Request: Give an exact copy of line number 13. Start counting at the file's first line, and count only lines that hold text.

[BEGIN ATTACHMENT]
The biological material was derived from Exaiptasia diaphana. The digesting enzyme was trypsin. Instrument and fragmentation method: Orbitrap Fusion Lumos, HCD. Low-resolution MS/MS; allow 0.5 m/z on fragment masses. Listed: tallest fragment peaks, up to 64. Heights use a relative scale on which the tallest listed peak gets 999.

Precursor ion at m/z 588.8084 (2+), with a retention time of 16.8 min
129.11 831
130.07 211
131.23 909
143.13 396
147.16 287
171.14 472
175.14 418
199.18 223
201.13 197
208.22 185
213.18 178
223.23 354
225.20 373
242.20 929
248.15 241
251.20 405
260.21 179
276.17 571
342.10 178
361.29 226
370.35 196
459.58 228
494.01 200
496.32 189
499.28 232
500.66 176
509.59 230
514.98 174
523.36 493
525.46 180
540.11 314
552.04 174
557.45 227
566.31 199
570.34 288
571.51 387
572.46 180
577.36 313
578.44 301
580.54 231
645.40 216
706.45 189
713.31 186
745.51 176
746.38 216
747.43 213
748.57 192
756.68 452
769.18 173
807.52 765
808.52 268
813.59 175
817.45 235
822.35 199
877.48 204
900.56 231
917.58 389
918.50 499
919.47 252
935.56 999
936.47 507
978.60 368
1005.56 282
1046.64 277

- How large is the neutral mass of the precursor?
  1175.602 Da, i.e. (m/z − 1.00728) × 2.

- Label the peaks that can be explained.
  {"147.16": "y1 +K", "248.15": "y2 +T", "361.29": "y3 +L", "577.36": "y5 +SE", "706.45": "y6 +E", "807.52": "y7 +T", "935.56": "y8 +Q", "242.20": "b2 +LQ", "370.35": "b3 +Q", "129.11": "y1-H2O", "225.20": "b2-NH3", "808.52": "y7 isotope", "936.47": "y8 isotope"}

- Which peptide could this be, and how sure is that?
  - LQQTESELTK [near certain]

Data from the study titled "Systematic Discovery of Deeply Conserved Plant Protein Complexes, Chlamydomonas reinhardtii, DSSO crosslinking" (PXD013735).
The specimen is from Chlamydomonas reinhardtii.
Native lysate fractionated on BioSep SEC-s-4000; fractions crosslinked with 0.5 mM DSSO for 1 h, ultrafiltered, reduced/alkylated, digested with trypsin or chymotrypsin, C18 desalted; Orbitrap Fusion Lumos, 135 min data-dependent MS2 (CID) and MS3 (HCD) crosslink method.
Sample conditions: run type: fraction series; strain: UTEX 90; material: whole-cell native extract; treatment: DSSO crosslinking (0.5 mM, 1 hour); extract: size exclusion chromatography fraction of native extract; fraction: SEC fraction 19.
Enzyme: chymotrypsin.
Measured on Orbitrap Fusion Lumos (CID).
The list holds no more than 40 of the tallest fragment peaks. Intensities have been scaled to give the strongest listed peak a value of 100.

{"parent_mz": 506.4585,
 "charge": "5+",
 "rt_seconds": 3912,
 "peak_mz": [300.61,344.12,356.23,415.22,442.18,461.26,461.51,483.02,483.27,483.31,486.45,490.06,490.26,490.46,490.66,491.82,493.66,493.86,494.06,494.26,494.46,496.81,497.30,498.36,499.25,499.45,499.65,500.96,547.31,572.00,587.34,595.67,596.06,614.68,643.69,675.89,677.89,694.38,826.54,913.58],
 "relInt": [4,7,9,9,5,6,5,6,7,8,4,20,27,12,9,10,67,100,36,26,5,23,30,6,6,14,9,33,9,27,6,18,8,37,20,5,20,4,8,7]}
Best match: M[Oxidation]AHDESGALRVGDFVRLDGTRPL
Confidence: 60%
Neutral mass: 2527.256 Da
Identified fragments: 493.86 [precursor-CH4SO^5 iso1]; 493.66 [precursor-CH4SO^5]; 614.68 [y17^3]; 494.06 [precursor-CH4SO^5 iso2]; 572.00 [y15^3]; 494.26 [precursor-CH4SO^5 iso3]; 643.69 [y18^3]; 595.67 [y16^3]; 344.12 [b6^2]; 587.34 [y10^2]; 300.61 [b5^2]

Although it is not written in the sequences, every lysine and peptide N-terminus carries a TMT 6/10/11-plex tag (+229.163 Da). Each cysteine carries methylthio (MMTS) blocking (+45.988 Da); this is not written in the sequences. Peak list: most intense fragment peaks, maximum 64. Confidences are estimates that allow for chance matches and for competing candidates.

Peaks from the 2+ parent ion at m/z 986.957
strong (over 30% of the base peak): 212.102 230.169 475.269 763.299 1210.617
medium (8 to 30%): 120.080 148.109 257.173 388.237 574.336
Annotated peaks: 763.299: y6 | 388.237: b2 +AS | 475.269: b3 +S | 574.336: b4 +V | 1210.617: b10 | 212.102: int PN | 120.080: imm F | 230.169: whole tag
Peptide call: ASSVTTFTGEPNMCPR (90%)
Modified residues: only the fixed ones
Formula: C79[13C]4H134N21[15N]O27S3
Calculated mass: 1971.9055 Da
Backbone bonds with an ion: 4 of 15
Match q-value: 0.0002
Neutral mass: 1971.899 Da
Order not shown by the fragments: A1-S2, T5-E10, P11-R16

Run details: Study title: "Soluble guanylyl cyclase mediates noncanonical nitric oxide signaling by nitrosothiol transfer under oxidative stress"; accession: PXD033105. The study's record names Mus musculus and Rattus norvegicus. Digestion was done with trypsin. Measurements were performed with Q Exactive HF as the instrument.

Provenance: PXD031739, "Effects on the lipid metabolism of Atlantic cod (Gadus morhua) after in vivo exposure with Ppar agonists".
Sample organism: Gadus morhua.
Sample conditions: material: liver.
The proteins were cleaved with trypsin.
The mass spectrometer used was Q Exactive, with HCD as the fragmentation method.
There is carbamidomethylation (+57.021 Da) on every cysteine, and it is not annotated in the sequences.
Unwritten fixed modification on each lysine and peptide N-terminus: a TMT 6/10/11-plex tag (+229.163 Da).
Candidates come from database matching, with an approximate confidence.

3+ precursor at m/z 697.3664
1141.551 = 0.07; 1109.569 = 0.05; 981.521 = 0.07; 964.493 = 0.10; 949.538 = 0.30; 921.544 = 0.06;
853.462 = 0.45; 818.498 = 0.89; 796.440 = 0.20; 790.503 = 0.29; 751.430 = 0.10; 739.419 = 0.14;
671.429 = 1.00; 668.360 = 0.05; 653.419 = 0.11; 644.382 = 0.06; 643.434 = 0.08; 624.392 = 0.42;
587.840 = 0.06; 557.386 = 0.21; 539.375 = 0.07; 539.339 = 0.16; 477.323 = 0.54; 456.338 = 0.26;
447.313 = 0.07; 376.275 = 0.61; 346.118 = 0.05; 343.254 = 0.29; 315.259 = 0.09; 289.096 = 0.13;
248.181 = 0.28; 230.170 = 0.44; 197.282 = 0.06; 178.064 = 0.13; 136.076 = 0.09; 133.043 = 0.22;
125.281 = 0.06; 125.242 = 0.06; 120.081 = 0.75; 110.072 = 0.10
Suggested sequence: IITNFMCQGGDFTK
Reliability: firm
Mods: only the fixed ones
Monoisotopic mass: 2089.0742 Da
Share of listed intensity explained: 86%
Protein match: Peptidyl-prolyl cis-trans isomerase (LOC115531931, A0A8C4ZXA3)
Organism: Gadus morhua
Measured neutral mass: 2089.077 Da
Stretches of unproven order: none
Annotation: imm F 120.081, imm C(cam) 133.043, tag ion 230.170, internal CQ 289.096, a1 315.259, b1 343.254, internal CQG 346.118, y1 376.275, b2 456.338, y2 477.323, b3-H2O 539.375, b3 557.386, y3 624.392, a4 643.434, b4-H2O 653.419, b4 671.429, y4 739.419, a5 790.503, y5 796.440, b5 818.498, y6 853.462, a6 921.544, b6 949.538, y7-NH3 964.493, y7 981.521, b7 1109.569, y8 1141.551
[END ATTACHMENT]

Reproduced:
213.18 178